Pitching Awoo

Joel Gibb’s merry band of musicians returns to Halifax on its quest to glorify nonsense. Sue Carter Flinn happily joins the parade.

Outta sight The Hidden Cameras bring their latest zany fun times.

The guitar plays softly as a group of people, flashlights in hand, clear through the tall brush. The Toronto skyline juts out from behind the water. Glockenspiels and synthesizers join in as Joel Gibb leads the pack into a forest, where they’re joined by a band of musicians wearing wolf masks—one of the few welcome wolf references in music this year—and beady glowing eyes. Everyone dances in pagan joy under a crescent moon.

This is not part of some cultish Friday-night ritual—it’s the first video and the title track from The Hidden Cameras’ new CD Awoo, songs from which the “loose collective” will play at Stage Nine on Saturday night. The video was shot on Toronto Island, and recorded at Don Kerr’s Gas Station Studio, also on the island. The studio is a favourite of Ron Sexsmith, Gord Downie and Rheostatics.

“I think it’s really good to record somewhere that’s inspiring and comfortable,” says Gibb, on the phone from Erlangen, Germany, one of the last stops on a month-long European tour. “The first record we drove all the way to London, Ontario, at Magoffin’s studio. But it’s right on a main thoroughfare, so it’s in a completely different environment. Mississauga Goddam was recorded in downtown Toronto. Recording on the island was the most comfortable environment. You can finish a vocal take and then jump in the lake.”

Geographically, Toronto Island is filled with all of the same juxtapositions as a Hidden Cameras album. It’s an urban island, where year-round residents ride bicycles along meandering trails and around colourful shacks, eclipsed by the CN Tower in the distance. Gibb’s songwriting moves along the same paths—melodically the songs on this album are mildly reminiscent of REM pop gems, but the lyrics delve into bruised bodies and acting brave in the face of love and loss. While there’s little talk of enemas or swallowing pee on this album, unlike the glorious Mississauga Goddam, there’s still the same sense of ceremony and life force.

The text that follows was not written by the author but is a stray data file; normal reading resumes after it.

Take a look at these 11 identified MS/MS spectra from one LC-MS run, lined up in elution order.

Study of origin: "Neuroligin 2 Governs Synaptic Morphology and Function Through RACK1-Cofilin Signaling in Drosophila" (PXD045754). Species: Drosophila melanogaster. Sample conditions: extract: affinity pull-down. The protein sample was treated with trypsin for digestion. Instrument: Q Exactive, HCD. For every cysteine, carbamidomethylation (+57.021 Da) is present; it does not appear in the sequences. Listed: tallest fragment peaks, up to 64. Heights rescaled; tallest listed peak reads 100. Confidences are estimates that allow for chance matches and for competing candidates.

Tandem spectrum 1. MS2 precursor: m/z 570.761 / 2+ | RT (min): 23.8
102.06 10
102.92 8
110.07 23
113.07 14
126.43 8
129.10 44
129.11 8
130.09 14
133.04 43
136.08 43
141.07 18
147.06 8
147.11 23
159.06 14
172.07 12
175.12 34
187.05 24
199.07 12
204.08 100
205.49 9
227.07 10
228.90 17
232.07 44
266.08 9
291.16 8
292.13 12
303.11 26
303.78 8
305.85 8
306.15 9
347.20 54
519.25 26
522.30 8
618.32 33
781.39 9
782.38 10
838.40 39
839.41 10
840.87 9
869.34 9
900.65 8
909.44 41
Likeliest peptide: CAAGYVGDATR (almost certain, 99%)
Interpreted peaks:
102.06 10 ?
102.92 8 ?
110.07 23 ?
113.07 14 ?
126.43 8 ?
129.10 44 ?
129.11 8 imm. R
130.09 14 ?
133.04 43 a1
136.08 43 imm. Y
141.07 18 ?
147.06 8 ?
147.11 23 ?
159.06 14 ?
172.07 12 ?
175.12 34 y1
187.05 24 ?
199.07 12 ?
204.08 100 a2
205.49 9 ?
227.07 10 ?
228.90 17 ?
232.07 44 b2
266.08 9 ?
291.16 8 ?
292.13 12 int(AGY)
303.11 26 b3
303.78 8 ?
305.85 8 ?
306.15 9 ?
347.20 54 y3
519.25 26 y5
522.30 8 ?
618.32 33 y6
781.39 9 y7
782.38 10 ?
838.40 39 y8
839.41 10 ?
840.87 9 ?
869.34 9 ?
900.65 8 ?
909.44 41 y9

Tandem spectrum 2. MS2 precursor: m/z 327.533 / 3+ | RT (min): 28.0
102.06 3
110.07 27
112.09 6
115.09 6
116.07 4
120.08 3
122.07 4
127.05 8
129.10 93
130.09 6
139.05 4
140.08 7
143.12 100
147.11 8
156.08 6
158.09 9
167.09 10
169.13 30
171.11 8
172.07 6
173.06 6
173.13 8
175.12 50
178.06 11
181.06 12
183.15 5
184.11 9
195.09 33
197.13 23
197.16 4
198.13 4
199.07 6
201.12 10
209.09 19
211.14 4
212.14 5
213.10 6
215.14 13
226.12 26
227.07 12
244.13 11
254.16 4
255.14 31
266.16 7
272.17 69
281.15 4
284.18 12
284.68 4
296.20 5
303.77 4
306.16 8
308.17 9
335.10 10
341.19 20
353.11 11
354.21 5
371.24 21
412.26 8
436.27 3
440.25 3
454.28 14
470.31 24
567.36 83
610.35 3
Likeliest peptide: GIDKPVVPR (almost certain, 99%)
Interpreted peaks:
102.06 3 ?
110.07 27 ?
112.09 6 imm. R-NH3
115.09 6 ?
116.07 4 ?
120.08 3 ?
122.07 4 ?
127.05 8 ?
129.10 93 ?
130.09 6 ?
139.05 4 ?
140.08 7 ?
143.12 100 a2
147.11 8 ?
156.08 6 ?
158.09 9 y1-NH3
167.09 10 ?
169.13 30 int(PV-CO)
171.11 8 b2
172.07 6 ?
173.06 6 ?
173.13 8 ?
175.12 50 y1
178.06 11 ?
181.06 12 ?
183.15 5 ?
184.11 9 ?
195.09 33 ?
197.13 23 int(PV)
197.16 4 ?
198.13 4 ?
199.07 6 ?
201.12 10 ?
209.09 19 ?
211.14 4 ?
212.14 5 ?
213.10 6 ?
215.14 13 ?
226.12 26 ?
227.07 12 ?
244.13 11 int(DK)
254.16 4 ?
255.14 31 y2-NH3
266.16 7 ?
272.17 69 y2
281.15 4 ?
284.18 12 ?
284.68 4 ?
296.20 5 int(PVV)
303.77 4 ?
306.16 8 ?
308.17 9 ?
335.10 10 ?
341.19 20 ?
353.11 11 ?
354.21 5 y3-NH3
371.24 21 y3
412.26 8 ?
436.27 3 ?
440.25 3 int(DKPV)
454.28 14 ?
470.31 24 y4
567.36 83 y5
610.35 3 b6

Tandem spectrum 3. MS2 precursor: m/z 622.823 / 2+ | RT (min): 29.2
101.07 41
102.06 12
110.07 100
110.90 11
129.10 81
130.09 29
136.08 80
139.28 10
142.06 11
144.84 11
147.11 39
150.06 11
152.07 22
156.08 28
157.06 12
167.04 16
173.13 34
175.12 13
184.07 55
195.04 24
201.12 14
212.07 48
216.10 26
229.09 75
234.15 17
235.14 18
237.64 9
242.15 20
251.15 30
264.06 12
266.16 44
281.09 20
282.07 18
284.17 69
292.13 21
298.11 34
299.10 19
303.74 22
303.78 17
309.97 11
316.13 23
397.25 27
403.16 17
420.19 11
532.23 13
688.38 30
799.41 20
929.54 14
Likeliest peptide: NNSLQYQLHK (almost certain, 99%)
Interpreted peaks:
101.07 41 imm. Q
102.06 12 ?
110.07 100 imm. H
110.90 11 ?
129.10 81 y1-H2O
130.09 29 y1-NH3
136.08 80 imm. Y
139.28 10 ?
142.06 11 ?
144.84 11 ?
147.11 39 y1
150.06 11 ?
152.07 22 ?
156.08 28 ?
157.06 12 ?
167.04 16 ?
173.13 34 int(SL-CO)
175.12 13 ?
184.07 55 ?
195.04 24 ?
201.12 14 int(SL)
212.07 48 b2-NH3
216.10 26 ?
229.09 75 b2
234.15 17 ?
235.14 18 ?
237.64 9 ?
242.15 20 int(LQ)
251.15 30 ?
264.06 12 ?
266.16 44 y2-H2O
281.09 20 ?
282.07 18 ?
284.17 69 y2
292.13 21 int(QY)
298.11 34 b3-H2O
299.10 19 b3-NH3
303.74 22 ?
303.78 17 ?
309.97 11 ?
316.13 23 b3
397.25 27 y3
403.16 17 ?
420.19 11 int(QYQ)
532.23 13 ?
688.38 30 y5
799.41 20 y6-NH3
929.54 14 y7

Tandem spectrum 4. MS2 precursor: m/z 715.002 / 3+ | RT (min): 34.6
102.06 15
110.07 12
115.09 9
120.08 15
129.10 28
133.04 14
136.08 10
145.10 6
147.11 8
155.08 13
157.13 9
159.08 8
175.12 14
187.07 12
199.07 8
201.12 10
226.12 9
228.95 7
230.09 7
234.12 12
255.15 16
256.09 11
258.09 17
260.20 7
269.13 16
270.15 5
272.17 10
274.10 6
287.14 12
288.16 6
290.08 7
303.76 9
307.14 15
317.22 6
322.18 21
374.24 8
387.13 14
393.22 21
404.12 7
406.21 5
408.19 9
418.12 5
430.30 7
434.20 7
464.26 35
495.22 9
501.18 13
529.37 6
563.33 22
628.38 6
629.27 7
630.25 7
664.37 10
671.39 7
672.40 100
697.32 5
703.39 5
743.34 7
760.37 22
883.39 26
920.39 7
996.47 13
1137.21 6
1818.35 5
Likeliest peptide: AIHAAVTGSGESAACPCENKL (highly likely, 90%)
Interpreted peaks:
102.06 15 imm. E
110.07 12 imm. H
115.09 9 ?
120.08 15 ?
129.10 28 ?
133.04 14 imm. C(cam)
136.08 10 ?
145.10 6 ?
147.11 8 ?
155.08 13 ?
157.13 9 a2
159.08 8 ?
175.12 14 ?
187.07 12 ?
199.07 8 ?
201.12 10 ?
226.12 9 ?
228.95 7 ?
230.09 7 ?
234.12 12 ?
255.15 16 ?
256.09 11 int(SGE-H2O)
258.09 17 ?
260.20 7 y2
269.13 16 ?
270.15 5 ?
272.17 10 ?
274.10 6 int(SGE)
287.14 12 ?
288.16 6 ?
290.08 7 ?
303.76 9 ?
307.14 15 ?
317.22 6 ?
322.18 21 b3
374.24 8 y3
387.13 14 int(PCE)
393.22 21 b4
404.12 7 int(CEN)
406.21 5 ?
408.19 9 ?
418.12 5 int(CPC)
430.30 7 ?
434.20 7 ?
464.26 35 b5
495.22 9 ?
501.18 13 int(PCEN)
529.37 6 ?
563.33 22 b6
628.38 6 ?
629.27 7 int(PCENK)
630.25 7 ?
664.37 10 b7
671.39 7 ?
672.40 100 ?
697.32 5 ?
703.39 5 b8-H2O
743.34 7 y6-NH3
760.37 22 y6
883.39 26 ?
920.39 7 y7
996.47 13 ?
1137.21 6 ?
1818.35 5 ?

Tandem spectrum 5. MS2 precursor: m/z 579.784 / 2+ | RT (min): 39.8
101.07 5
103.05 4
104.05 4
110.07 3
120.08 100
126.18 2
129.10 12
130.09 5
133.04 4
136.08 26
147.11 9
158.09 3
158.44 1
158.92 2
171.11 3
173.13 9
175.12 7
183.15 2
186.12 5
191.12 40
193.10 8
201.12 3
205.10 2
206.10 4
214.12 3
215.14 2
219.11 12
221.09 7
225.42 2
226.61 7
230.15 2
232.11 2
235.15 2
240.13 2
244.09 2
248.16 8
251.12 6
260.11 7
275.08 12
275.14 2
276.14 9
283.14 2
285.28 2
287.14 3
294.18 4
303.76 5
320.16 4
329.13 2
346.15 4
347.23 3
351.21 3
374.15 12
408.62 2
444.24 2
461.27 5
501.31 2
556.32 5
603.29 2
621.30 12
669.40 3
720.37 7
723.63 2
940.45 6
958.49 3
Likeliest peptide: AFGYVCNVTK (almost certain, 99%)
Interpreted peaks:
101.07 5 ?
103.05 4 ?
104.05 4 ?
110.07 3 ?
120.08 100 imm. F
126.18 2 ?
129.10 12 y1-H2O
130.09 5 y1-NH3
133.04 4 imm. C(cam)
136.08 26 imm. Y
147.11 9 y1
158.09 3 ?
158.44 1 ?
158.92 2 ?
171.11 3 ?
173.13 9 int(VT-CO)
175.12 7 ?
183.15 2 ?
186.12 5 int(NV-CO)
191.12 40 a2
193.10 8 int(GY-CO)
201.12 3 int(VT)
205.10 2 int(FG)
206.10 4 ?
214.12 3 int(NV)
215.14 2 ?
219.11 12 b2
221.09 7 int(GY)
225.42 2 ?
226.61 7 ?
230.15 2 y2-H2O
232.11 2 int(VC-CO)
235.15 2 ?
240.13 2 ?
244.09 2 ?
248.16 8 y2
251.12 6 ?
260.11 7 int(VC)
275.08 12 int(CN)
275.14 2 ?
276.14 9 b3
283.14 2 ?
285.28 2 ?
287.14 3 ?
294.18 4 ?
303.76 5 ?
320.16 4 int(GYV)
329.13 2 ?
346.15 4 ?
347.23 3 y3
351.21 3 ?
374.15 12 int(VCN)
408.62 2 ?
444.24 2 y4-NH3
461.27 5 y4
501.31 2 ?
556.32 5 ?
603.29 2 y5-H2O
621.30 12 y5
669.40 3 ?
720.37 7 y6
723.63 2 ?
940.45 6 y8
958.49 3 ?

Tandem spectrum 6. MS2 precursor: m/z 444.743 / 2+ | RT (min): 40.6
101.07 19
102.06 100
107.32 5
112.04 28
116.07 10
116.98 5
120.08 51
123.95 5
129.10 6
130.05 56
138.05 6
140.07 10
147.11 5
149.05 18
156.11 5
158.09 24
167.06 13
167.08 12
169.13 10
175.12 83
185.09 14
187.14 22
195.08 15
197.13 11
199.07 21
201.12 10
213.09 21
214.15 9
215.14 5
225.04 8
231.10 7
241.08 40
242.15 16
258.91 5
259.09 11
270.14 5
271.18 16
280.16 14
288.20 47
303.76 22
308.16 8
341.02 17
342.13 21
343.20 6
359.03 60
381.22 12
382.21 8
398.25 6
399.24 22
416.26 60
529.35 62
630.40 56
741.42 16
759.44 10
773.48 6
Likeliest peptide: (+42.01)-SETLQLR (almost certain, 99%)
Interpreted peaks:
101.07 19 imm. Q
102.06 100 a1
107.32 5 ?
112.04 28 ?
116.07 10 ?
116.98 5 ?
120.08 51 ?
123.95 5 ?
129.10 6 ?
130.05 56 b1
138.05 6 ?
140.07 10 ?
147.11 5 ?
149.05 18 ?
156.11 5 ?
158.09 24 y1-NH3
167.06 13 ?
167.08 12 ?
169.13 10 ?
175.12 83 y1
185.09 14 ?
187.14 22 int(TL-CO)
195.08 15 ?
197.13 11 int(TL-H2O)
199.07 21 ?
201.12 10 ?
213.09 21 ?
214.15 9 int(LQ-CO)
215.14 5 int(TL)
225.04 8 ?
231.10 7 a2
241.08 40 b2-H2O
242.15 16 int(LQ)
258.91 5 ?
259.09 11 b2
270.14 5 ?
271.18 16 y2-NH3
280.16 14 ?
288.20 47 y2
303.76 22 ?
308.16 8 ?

Gibb says regardless of lyrical content, his songwriting is guided naturally. “I have a specific musical instinct, a specific musical style. And then there’s a whole literary style and a semantic style. Those two don’t necessarily need to be mirror images of one another, by the fact that they can oppose one another and create something new.”

Awoo’s repeated use of pleasing words and sounds—awoo, fee fie, lollipop—follows some classic pop lyric structures: The Beatles’s “Eggman” went “koo-koo-ka-choo” and Little Richard busted out with “Tutti Frutti, all over rootie.” Ironically, for Gibb, sounds without meaning actually give this album its meaning.

“The root of songwriting for me is melody. You’re singing melodies and they become words, and then sometimes you harness real specific meaning out of these songs. But with this record, there was less of an impetus to do that,” he explains. “ is just a sound; there’s no meaning to it in any specific language. The songs on the record relate to the theme of glorifying nonsense and talking about language being alive.”

It’s a language that lives across borders and oceans. Gibb says travelling across Europe has been a great but tiring tour.

Unlike other collectives, The Hidden Cameras is completely Gibb’s baby—he’s maestro and mastermind. Sounds can grow or scale back, depending on who’s playing. Over time, Camera club members have included Reg Vermue (Gentleman Reg), Maggie MacDonald (Republic of Safety) and Owen Pallett (Polaris Prize-winner Final Fantasy, in Halifax on November 18). There are eight players on this tour; in Europe the band included several Viennese musicians Gibb met in Austria last June.

Cameras concerts are their own magical entity, as anyone who was at the Pop Explosion show at St. Matthew’s Church two years ago can attest. Pews were abandoned for dancing in the aisles, with a masked Gibb on the pulpit, and Maggie MacDonald on keyboards whipping everyone into a frenzy. Stage Nine isn’t exactly a holy place and this album abandons much of the band’s trademark religious iconography, but you’re always welcome into the cult of The Hidden Cameras.

The Hidden Cameras w/ Spiral Beach, November 11 at Stage Nine, 1567 Grafton, 10pm, $12adv/$15door, 444-7800.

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